New York Times bestselling author and journalist Anderson Cooper teams with New York Times bestselling historian and novelist Katherine Howe to chronicle the rise and fall of a legendary American dynasty—his mother’s family, the Vanderbilts.
One of the Washington Post's Notable Works of Nonfiction of 2021
When eleven-year-old Cornelius Vanderbilt began to work on his father’s small boat ferrying supplies in New York Harbor at the beginning of the nineteenth century, no one could have imagined that one day he would, through ruthlessness, cunning, and a pathological desire for money, build two empires—one in shipping and another in railroads—that would make him the richest man in America. His staggering fortune was fought over by his heirs after his death in 1877, sowing familial discord that would never fully heal. Though his son Billy doubled the money left by “the Commodore,” subsequent generations competed to find new and ever more extraordinary ways of spending it. By 2018, when the last Vanderbilt was forced out of The Breakers—the seventy-room summer estate in Newport, Rhode Island, that Cornelius’s grandson and namesake had built—the family would have been unrecognizable to the tycoon who started it all.
Now, the Commodore’s great-great-great-grandson Anderson Cooper, joins with historian Katherine Howe to explore the story of his legendary family and their outsized influence. Cooper and Howe breathe life into the ancestors who built the family’s empire, basked in the Commodore’s wealth, hosted lavish galas, and became synonymous with unfettered American capitalism and high society. Moving from the hardscrabble wharves of old Manhattan to the lavish drawing rooms of Gilded Age Fifth Avenue, from the ornate summer palaces of Newport to the courts of Europe, and all the way to modern-day New York, Cooper and Howe wryly recount the triumphs and tragedies of an American dynasty unlike any other.
Written with a unique insider’s viewpoint, this is a rollicking, quintessentially American history as remarkable as the family it so vividly captures.
APPLE BOOKS REVIEW
The Vanderbilt family name is synonymous with both wealth and scandal, but this fascinating book delves behind the flashy exterior to expose the clan’s real story—and how their fortune was frittered away. Journalist and news anchor Anderson Cooper joins forces with historian and novelist Katherine Howe to deep dive into this fascinating American dynasty, of which Cooper’s mother, Gloria Vanderbilt, just happens to be a direct descendant. The book pulls you in with lavish depictions of affluence, not to mention weird rich-people quirks and the ongoing rivalry with fellow millionaires the Astors. We particularly loved the final part of the book: a beautifully written ghost tour of the huge, lost Vanderbilt houses that once sprawled across Manhattan. Way more than just a history book, Vanderbilt has the emotional intimacy of a memoir and an insider’s view of why, as F. Scott Fitzgerald once wrote, the very rich are different from you and me.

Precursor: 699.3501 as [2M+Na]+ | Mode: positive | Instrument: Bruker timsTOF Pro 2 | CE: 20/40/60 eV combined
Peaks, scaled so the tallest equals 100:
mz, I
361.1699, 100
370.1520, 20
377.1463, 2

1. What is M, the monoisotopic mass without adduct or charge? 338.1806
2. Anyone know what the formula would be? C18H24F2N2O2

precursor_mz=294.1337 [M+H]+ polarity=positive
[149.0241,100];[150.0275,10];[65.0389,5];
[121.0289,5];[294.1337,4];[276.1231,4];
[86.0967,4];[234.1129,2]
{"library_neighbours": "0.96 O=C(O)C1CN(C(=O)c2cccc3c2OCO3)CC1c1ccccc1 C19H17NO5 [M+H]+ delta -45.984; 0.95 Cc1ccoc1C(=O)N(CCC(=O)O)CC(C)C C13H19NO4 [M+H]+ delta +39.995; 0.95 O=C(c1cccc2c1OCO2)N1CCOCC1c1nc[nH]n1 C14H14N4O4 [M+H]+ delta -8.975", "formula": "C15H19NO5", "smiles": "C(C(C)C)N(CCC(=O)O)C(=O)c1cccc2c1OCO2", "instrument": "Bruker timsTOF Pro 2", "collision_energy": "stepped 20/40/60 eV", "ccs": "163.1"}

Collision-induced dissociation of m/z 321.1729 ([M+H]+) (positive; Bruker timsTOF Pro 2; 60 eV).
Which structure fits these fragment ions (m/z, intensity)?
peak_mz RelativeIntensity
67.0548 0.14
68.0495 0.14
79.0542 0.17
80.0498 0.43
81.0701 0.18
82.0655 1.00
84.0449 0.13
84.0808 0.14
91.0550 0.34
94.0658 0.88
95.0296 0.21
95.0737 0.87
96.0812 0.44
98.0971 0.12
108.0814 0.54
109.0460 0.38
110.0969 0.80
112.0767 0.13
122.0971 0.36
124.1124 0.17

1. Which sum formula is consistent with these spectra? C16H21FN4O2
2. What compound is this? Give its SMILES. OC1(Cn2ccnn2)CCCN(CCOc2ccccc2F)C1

CNN anchor Cooper (The Rainbow Comes and Goes) and novelist Howe (The Daughters of Temperance Hobbes) tell the story of "the greatest American fortune ever squandered" in this juicy portrait of Cooper's forebears, the Vanderbilts. Tracing the family's American origins to a Dutch indentured servant who arrived in New Amsterdam (present-day New York City) in 1650, the authors showcase the Vanderbilts as a study in "our country's mythos," the belief that anyone can become wealthy if "they have enough gumption, have enough grit, or ruthlessness." In the 19th century, 18-year-old Cornelius Vanderbilt made money ferrying supplies to the British military during the war of 1812, and went on to build railroads, leaving behind a $100 million inheritance to his son William, who was the only Vanderbilt to ever add to the family fortune. William's daughter-in-law, Alva, transformed from a society doyenne to a key leader of the women's suffrage movement, while her son, Harold, became a champion yachtsman. In the book's most moving section, Cooper recounts his mother Gloria's traumatic childhood, which involved a "sort-of-kidnapping" and a drawn-out custody battle, and her out-of-control spending and dysfunctional relationships as an adult. Marked by meticulous research and deep emotional insight, this is a memorable chronicle of American royalty.
Would have liked more on....
the Vanderbilts who made the empire rather than so much on the ones who blew it...but good!
Was hoping to read how the Vanderbilt’s accrued and acquired wealth, instead I was languished in a story about parties, social gathering and gossip. Unless you have a personal interest in the Vanderbilt family, I would skip.
A fascinating read, delivered with perspective, empathy, and humor.